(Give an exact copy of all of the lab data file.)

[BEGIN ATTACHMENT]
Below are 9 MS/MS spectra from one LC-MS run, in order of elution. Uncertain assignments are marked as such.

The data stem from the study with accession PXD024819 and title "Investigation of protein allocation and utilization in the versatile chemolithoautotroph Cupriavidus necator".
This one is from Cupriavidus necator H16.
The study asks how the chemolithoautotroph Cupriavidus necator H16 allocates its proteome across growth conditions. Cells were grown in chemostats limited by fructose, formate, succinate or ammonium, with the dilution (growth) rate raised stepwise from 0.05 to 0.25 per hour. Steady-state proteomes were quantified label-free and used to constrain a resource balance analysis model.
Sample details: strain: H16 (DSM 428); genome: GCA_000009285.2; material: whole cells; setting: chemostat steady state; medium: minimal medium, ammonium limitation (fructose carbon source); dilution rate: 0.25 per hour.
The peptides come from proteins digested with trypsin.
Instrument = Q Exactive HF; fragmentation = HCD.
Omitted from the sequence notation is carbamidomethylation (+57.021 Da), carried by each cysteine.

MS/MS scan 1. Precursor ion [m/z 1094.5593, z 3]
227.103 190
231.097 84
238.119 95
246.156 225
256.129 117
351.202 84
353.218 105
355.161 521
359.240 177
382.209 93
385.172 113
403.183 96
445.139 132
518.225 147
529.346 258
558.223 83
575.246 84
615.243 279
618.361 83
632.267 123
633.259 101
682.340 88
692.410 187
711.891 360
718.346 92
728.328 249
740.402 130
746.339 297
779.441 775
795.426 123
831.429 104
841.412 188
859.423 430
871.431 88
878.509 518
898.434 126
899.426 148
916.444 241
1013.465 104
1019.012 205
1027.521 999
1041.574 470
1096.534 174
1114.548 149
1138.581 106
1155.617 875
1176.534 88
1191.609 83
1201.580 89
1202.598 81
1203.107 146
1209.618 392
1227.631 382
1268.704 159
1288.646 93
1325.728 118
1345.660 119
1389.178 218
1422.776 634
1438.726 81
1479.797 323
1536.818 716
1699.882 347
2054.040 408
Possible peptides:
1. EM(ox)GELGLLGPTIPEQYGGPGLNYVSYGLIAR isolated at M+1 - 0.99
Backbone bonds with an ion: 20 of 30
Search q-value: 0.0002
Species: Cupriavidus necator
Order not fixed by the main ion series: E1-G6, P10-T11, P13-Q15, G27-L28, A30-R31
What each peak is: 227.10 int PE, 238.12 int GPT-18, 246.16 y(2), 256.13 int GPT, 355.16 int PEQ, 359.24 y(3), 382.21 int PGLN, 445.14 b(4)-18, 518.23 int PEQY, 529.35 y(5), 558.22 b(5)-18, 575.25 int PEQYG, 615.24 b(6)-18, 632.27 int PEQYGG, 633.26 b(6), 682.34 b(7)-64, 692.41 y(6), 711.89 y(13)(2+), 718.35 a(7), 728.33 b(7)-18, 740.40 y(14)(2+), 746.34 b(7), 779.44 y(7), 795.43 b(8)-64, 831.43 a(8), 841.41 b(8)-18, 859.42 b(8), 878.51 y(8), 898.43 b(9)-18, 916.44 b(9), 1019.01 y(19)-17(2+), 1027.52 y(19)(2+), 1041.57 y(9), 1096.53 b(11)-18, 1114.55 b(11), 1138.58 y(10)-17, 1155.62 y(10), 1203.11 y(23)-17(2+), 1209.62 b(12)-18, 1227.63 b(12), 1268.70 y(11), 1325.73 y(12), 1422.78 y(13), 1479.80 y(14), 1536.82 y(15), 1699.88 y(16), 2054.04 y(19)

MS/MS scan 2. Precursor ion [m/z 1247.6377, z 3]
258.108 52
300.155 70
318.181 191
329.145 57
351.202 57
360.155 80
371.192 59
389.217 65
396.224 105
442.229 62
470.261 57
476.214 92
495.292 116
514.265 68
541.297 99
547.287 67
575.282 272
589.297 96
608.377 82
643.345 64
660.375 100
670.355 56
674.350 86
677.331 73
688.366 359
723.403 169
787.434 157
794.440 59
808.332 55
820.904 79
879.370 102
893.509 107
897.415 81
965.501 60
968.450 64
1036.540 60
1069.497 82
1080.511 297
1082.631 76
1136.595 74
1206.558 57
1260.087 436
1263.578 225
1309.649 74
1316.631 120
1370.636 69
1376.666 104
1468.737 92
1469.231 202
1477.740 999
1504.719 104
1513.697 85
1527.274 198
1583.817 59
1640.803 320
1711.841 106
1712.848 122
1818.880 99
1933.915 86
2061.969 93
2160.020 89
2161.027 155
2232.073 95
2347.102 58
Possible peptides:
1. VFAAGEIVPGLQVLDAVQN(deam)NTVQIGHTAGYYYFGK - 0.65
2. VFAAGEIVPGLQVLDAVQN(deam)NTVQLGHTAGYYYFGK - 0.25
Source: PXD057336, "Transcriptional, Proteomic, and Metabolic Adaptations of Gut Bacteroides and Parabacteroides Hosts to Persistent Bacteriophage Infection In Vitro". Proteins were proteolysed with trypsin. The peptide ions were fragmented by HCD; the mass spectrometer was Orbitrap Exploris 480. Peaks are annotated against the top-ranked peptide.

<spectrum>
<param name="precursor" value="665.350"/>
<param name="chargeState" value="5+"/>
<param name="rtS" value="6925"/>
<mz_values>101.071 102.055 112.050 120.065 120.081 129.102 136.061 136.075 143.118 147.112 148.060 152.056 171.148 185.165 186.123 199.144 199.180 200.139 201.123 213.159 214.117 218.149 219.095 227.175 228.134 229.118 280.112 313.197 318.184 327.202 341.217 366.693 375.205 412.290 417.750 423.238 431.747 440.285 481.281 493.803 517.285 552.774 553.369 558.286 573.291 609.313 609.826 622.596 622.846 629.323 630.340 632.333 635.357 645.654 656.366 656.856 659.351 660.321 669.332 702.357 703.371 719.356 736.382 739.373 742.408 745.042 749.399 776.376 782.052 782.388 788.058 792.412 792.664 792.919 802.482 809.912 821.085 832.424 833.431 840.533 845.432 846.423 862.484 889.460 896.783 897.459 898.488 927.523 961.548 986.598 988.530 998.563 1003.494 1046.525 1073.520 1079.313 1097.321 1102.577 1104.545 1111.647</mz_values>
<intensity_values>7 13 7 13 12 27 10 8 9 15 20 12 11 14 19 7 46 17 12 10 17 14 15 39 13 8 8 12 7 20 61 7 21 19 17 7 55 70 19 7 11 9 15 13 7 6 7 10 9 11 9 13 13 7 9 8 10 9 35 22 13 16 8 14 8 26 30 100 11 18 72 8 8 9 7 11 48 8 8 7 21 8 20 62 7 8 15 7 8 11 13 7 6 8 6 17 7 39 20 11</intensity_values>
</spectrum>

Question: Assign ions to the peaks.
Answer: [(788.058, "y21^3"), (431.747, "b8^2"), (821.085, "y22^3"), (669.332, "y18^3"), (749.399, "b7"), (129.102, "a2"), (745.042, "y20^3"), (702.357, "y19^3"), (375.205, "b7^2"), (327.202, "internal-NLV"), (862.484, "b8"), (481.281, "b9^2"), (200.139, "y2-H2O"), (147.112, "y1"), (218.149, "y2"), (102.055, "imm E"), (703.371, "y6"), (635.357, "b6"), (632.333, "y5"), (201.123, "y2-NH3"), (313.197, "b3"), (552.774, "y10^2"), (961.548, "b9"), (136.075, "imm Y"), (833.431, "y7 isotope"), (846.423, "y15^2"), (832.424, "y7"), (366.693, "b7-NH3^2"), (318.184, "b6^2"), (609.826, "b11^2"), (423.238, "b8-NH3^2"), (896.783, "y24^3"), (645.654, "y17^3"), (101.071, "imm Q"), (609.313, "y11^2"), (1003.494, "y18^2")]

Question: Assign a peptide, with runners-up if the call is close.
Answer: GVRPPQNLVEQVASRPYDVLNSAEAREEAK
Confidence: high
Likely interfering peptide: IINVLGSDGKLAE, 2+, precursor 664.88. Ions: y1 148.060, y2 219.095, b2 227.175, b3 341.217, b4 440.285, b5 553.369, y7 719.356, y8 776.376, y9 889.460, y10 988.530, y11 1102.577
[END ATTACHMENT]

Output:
Below are 9 MS/MS spectra from one LC-MS run, in order of elution. Uncertain assignments are marked as such.

The data stem from the study with accession PXD024819 and title "Investigation of protein allocation and utilization in the versatile chemolithoautotroph Cupriavidus necator".
This one is from Cupriavidus necator H16.
The study asks how the chemolithoautotroph Cupriavidus necator H16 allocates its proteome across growth conditions. Cells were grown in chemostats limited by fructose, formate, succinate or ammonium, with the dilution (growth) rate raised stepwise from 0.05 to 0.25 per hour. Steady-state proteomes were quantified label-free and used to constrain a resource balance analysis model.
Sample details: strain: H16 (DSM 428); genome: GCA_000009285.2; material: whole cells; setting: chemostat steady state; medium: minimal medium, ammonium limitation (fructose carbon source); dilution rate: 0.25 per hour.
The peptides come from proteins digested with trypsin.
Instrument = Q Exactive HF; fragmentation = HCD.
Omitted from the sequence notation is carbamidomethylation (+57.021 Da), carried by each cysteine.

MS/MS scan 1. Precursor ion [m/z 1094.5593, z 3]
227.103 190
231.097 84
238.119 95
246.156 225
256.129 117
351.202 84
353.218 105
355.161 521
359.240 177
382.209 93
385.172 113
403.183 96
445.139 132
518.225 147
529.346 258
558.223 83
575.246 84
615.243 279
618.361 83
632.267 123
633.259 101
682.340 88
692.410 187
711.891 360
718.346 92
728.328 249
740.402 130
746.339 297
779.441 775
795.426 123
831.429 104
841.412 188
859.423 430
871.431 88
878.509 518
898.434 126
899.426 148
916.444 241
1013.465 104
1019.012 205
1027.521 999
1041.574 470
1096.534 174
1114.548 149
1138.581 106
1155.617 875
1176.534 88
1191.609 83
1201.580 89
1202.598 81
1203.107 146
1209.618 392
1227.631 382
1268.704 159
1288.646 93
1325.728 118
1345.660 119
1389.178 218
1422.776 634
1438.726 81
1479.797 323
1536.818 716
1699.882 347
2054.040 408
Possible peptides:
1. EM(ox)GELGLLGPTIPEQYGGPGLNYVSYGLIAR isolated at M+1 - 0.99
Backbone bonds with an ion: 20 of 30
Search q-value: 0.0002
Species: Cupriavidus necator
Order not fixed by the main ion series: E1-G6, P10-T11, P13-Q15, G27-L28, A30-R31
What each peak is: 227.10 int PE, 238.12 int GPT-18, 246.16 y(2), 256.13 int GPT, 355.16 int PEQ, 359.24 y(3), 382.21 int PGLN, 445.14 b(4)-18, 518.23 int PEQY, 529.35 y(5), 558.22 b(5)-18, 575.25 int PEQYG, 615.24 b(6)-18, 632.27 int PEQYGG, 633.26 b(6), 682.34 b(7)-64, 692.41 y(6), 711.89 y(13)(2+), 718.35 a(7), 728.33 b(7)-18, 740.40 y(14)(2+), 746.34 b(7), 779.44 y(7), 795.43 b(8)-64, 831.43 a(8), 841.41 b(8)-18, 859.42 b(8), 878.51 y(8), 898.43 b(9)-18, 916.44 b(9), 1019.01 y(19)-17(2+), 1027.52 y(19)(2+), 1041.57 y(9), 1096.53 b(11)-18, 1114.55 b(11), 1138.58 y(10)-17, 1155.62 y(10), 1203.11 y(23)-17(2+), 1209.62 b(12)-18, 1227.63 b(12), 1268.70 y(11), 1325.73 y(12), 1422.78 y(13), 1479.80 y(14), 1536.82 y(15), 1699.88 y(16), 2054.04 y(19)

MS/MS scan 2. Precursor ion [m/z 1247.6377, z 3]
258.108 52
300.155 70
318.181 191
329.145 57
351.202 57
360.155 80
371.192 59
389.217 65
396.224 105
442.229 62
470.261 57
476.214 92
495.292 116
514.265 68
541.297 99
547.287 67
575.282 272
589.297 96
608.377 82
643.345 64
660.375 100
670.355 56
674.350 86
677.331 73
688.366 359
723.403 169
787.434 157
794.440 59
808.332 55
820.904 79
879.370 102
893.509 107
897.415 81
965.501 60
968.450 64
1036.540 60
1069.497 82
1080.511 297
1082.631 76
1136.595 74
1206.558 57
1260.087 436
1263.578 225
1309.649 74
1316.631 120
1370.636 69
1376.666 104
1468.737 92
1469.231 202
1477.740 999
1504.719 104
1513.697 85
1527.274 198
1583.817 59
1640.803 320
1711.841 106
1712.848 122
1818.880 99
1933.915 86
2061.969 93
2160.020 89
2161.027 155
2232.073 95
2347.102 58
Possible peptides:
1. VFAAGEIVPGLQVLDAVQN(deam)NTVQIGHTAGYYYFGK - 0.65
2. VFAAGEIVPGLQVLDAVQN(deam)NTVQLGHTAGYYYFGK - 0.25
Source: PXD057336, "Transcriptional, Proteomic, and Metabolic Adaptations of Gut Bacteroides and Parabacteroides Hosts to Persistent Bacteriophage Infection In Vitro". Proteins were proteolysed with trypsin. The peptide ions were fragmented by HCD; the mass spectrometer was Orbitrap Exploris 480. Peaks are annotated against the top-ranked peptide.

<spectrum>
<param name="precursor" value="665.350"/>
<param name="chargeState" value="5+"/>
<param name="rtS" value="6925"/>
<mz_values>101.071 102.055 112.050 120.065 120.081 129.102 136.061 136.075 143.118 147.112 148.060 152.056 171.148 185.165 186.123 199.144 199.180 200.139 201.123 213.159 214.117 218.149 219.095 227.175 228.134 229.118 280.112 313.197 318.184 327.202 341.217 366.693 375.205 412.290 417.750 423.238 431.747 440.285 481.281 493.803 517.285 552.774 553.369 558.286 573.291 609.313 609.826 622.596 622.846 629.323 630.340 632.333 635.357 645.654 656.366 656.856 659.351 660.321 669.332 702.357 703.371 719.356 736.382 739.373 742.408 745.042 749.399 776.376 782.052 782.388 788.058 792.412 792.664 792.919 802.482 809.912 821.085 832.424 833.431 840.533 845.432 846.423 862.484 889.460 896.783 897.459 898.488 927.523 961.548 986.598 988.530 998.563 1003.494 1046.525 1073.520 1079.313 1097.321 1102.577 1104.545 1111.647</mz_values>
<intensity_values>7 13 7 13 12 27 10 8 9 15 20 12 11 14 19 7 46 17 12 10 17 14 15 39 13 8 8 12 7 20 61 7 21 19 17 7 55 70 19 7 11 9 15 13 7 6 7 10 9 11 9 13 13 7 9 8 10 9 35 22 13 16 8 14 8 26 30 100 11 18 72 8 8 9 7 11 48 8 8 7 21 8 20 62 7 8 15 7 8 11 13 7 6 8 6 17 7 39 20 11</intensity_values>
</spectrum>

Question: Assign ions to the peaks.
Answer: [(788.058, "y21^3"), (431.747, "b8^2"), (821.085, "y22^3"), (669.332, "y18^3"), (749.399, "b7"), (129.102, "a2"), (745.042, "y20^3"), (702.357, "y19^3"), (375.205, "b7^2"), (327.202, "internal-NLV"), (862.484, "b8"), (481.281, "b9^2"), (200.139, "y2-H2O"), (147.112, "y1"), (218.149, "y2"), (102.055, "imm E"), (703.371, "y6"), (635.357, "b6"), (632.333, "y5"), (201.123, "y2-NH3"), (313.197, "b3"), (552.774, "y10^2"), (961.548, "b9"), (136.075, "imm Y"), (833.431, "y7 isotope"), (846.423, "y15^2"), (832.424, "y7"), (366.693, "b7-NH3^2"), (318.184, "b6^2"), (609.826, "b11^2"), (423.238, "b8-NH3^2"), (896.783, "y24^3"), (645.654, "y17^3"), (101.071, "imm Q"), (609.313, "y11^2"), (1003.494, "y18^2")]

Question: Assign a peptide, with runners-up if the call is close.
Answer: GVRPPQNLVEQVASRPYDVLNSAEAREEAK
Confidence: high
Likely interfering peptide: IINVLGSDGKLAE, 2+, precursor 664.88. Ions: y1 148.060, y2 219.095, b2 227.175, b3 341.217, b4 440.285, b5 553.369, y7 719.356, y8 776.376, y9 889.460, y10 988.530, y11 1102.577